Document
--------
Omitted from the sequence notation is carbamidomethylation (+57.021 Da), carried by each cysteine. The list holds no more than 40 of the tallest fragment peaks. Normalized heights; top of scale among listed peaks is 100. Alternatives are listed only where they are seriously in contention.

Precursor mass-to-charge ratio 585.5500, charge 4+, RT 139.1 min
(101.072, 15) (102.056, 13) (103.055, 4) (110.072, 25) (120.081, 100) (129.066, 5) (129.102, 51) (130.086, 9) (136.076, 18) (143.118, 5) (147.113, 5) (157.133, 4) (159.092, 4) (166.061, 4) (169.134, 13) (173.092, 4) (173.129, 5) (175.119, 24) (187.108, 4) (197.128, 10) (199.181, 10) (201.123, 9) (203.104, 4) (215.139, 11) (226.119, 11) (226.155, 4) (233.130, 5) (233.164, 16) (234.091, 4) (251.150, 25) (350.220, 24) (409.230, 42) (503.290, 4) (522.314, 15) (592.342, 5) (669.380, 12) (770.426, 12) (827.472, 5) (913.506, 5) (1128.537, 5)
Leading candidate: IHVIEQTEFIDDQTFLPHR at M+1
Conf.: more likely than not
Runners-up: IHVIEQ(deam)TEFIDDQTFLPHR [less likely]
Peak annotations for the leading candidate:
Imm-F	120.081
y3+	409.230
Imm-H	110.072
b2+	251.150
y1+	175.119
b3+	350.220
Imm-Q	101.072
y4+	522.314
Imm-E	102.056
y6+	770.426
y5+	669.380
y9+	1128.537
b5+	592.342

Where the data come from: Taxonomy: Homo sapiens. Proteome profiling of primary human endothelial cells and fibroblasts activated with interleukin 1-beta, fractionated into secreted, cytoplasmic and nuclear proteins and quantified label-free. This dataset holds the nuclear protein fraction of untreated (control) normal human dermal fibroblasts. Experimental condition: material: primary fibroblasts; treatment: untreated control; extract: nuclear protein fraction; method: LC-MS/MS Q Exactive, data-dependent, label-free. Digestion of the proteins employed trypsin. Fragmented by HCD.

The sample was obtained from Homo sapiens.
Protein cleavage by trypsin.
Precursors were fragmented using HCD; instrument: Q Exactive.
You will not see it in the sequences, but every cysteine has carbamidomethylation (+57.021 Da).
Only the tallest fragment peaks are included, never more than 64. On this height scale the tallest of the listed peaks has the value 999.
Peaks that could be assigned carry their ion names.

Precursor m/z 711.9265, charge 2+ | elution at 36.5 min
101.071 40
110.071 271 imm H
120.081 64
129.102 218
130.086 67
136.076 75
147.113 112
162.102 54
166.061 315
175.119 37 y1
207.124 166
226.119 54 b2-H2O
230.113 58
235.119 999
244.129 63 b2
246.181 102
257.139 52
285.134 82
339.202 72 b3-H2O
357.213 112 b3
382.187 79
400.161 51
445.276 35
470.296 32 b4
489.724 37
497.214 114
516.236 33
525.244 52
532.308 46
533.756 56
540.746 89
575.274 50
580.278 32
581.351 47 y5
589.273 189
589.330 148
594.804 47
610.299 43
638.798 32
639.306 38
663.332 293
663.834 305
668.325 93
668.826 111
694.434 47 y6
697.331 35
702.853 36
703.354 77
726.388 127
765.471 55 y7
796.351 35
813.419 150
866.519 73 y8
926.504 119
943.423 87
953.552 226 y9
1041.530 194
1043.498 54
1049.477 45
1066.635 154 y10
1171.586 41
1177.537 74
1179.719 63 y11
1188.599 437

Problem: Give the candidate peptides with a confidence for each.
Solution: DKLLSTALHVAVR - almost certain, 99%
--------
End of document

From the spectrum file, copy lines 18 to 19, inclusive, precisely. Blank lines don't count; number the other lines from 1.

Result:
y5+	669.380
y9+	1128.537